Unfortunately, though, we are lacking proper clinical trials to verify this stance. That means there’s just not enough evidence to tailor supplements, lifestyle choices, and diet to a person’s immune profile.

Additionally, people can’t tell if they are Th1- or Th2-dominant based on symptoms or reactions to supplements.

Thus, if you think that you have an immune imbalance–possibly related to Th1 or Th2 overactivity–it’s important to see your healthcare provider. He or she will ensure you get an accurate diagnosis and adequate treatment.

Lastly, there are several gaps in the Th1/Th2 theory. Scientists often speak about its inconsistencies and limitations. This doesn’t mean it’s false but that it doesn’t always hold.

Inconsistencies & Limitations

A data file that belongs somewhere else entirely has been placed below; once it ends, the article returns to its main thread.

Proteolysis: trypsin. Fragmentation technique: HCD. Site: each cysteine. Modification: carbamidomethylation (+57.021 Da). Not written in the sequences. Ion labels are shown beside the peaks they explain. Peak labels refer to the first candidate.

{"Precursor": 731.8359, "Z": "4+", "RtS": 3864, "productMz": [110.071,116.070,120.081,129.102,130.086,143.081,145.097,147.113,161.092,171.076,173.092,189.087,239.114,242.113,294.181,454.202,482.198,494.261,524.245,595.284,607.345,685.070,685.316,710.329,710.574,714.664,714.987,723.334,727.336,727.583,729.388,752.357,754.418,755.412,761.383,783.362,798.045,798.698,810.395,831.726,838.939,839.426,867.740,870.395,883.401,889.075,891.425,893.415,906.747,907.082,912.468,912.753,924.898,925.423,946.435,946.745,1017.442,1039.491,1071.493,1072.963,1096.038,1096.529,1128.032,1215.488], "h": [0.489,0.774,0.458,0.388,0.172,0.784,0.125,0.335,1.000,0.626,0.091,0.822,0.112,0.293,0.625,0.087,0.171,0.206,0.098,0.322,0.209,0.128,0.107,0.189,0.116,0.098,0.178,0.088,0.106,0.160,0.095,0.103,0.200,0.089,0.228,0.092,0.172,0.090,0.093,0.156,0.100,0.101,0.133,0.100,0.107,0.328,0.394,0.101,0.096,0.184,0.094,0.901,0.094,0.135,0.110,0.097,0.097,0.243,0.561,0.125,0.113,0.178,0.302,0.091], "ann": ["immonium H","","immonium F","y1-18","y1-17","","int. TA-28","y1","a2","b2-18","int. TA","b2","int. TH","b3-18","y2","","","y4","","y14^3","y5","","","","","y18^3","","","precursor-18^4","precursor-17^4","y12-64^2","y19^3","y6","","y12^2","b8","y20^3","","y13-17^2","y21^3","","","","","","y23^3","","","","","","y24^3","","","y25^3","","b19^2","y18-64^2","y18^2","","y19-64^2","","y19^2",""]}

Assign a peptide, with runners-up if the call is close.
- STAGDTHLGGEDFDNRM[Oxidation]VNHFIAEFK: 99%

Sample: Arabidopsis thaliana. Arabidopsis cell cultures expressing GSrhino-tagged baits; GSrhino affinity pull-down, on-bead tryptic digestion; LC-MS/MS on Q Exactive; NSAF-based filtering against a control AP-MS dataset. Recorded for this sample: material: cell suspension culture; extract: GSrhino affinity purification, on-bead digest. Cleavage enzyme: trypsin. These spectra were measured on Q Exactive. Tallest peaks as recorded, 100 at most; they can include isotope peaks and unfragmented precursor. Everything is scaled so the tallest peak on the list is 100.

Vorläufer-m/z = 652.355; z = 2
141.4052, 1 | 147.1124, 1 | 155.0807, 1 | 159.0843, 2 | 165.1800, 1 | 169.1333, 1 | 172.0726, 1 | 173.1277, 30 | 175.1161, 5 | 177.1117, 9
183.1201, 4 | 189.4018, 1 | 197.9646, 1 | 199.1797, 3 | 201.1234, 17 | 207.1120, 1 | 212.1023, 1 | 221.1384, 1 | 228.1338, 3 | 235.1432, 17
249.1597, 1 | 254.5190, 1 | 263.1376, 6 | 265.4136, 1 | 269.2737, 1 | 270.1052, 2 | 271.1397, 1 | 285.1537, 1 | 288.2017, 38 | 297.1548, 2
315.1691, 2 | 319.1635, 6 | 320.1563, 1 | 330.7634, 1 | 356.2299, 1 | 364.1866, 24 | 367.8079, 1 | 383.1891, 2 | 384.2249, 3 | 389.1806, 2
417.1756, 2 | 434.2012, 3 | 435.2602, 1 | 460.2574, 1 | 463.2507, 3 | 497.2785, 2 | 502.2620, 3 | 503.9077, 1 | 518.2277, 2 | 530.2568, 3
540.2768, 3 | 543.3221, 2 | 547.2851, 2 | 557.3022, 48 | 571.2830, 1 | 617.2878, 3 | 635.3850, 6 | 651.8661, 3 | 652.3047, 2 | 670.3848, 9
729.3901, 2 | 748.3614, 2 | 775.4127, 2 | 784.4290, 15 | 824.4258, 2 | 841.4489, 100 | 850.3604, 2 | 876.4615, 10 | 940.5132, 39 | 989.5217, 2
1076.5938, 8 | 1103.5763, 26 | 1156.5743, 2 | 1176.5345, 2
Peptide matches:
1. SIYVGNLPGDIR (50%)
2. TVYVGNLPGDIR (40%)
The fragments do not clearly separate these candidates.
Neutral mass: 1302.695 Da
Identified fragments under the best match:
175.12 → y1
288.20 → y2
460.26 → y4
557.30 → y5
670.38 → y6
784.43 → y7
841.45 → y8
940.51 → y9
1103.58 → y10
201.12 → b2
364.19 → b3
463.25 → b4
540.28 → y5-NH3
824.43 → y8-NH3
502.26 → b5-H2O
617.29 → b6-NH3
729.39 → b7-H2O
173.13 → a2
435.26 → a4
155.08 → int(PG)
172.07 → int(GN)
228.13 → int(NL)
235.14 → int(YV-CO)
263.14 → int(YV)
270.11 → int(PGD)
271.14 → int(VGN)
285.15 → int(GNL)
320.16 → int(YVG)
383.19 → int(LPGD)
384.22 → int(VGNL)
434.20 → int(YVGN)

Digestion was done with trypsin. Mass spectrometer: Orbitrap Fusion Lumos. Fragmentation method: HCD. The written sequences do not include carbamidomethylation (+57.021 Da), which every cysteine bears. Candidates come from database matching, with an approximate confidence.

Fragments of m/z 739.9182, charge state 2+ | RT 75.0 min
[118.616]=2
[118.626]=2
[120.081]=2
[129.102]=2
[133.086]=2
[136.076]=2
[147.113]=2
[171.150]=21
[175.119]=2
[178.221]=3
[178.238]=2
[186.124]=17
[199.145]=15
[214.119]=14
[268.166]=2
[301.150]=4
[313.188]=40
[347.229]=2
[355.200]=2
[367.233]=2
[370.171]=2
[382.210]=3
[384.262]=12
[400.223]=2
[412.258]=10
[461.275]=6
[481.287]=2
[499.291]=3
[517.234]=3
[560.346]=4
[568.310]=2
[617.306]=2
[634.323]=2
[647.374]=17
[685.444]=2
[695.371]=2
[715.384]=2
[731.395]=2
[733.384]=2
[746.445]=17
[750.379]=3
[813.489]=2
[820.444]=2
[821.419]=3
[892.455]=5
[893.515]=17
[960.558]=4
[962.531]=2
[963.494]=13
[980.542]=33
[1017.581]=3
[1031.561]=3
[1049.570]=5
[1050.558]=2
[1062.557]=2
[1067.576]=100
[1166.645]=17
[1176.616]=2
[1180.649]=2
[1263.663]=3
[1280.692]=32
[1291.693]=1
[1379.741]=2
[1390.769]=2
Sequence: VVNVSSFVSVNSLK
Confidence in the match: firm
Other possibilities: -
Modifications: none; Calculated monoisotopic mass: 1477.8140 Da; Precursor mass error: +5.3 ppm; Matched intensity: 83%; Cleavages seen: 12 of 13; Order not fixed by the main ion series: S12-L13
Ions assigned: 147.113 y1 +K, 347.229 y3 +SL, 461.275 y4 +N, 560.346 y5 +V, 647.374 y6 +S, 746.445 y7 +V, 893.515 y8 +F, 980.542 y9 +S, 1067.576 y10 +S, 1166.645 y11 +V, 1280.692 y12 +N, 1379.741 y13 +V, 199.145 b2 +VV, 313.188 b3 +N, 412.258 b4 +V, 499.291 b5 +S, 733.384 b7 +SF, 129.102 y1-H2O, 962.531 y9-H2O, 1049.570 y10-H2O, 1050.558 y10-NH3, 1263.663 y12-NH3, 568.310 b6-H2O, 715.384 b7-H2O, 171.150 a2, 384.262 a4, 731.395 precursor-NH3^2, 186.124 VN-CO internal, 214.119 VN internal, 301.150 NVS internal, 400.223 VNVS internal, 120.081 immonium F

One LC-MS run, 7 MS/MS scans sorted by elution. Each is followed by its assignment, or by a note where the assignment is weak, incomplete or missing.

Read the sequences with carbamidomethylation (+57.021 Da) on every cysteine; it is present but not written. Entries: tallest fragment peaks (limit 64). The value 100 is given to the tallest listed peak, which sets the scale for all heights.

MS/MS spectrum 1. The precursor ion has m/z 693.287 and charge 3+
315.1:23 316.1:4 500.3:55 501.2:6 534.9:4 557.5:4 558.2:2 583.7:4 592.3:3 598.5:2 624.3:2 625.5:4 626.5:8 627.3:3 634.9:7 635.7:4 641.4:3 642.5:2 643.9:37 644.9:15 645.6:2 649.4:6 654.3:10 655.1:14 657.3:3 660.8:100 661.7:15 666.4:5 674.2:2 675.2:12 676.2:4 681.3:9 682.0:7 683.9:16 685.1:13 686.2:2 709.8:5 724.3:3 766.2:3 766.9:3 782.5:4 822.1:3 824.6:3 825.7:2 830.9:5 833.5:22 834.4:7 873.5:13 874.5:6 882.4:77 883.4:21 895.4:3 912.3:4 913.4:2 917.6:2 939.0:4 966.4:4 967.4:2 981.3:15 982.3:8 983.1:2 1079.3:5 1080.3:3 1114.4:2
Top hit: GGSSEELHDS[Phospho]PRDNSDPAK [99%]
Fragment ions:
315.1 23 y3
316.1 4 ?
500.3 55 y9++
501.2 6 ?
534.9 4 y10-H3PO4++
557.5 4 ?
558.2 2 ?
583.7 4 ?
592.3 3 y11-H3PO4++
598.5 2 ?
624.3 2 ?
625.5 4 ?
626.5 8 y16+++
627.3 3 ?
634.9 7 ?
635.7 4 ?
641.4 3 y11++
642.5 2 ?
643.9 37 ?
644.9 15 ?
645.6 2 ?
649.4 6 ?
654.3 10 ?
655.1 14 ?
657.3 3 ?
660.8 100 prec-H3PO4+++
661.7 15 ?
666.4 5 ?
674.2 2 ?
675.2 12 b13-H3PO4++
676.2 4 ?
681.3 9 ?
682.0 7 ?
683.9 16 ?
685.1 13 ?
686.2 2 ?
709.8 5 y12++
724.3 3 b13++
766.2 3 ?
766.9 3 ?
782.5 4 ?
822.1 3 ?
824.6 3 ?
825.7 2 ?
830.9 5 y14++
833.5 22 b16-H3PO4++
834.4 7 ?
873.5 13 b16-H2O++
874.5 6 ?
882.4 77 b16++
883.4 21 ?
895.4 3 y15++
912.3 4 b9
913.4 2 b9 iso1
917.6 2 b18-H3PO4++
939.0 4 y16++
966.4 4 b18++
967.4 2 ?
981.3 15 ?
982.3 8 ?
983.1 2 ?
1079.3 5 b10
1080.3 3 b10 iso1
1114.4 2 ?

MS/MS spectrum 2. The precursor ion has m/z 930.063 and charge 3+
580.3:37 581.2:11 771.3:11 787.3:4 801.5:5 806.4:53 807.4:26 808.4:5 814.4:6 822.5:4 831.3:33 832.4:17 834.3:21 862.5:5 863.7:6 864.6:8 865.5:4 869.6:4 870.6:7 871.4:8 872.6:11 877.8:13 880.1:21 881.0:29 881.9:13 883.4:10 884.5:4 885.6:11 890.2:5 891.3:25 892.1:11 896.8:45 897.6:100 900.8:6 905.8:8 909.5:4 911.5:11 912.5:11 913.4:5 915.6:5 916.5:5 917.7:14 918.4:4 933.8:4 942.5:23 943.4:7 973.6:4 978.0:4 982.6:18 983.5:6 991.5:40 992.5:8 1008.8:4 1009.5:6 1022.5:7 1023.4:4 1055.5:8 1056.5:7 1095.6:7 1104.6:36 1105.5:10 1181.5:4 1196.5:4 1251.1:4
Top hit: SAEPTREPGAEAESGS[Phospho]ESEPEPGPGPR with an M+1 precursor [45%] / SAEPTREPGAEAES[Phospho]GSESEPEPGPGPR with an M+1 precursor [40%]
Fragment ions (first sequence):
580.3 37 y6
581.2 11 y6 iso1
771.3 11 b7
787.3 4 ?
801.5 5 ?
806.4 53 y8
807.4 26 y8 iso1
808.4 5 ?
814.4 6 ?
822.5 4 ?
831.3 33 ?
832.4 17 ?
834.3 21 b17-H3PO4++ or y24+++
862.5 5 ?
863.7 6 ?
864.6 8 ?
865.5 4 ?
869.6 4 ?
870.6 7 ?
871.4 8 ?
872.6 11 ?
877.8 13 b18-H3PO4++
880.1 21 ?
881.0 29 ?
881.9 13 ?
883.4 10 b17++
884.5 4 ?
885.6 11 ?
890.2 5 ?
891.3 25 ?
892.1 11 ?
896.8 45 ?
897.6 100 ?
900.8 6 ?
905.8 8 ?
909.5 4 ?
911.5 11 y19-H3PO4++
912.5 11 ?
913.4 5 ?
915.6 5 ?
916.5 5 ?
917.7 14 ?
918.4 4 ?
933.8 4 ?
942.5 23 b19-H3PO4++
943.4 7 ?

The Th1/Th2 theory states that overactivation of either the Th1 or the Th2 pattern can cause disease. Similarly, either pathway is thought to down-regulate the other [1].

One of the reasons why an increase in one may translate to a decrease of the other is because they differentiate from a progenitor or original cell and there’s a limited number of these cells.

Based on this, some studies claim that most substances that decrease Th1 will increase Th2 and vice versa (decrease Th1 will increase Th2), but this isn’t always the case.

Some nutrients–including long-chain omega-3 fatty acids (EPA and DHA)–seem to improve various inflammatory and autoimmune conditions without any specific Th1/Th2 effect [1].

Often, it’s uncertain whether a certain nutrient or intervention stimulates the Th1/Th2 immune system or not.

Additionally, many diseases that were previously classified as Th1- or Th2-dominant failed to meet defined criteria. Plus, Th1 dominance can be polarized to Th2 patterns, and vice versa [1].

The main issue with the whole Th1/Th2 theory, as some scientists have recently pointed out, is that the activity of cytokines and other immune messengers rarely fall into strict Th1 or Th2 patterns. Some cells, like non-helper regulatory T cells (Tregs), may influence both Th1 and Th2 responses [1, 2, 3].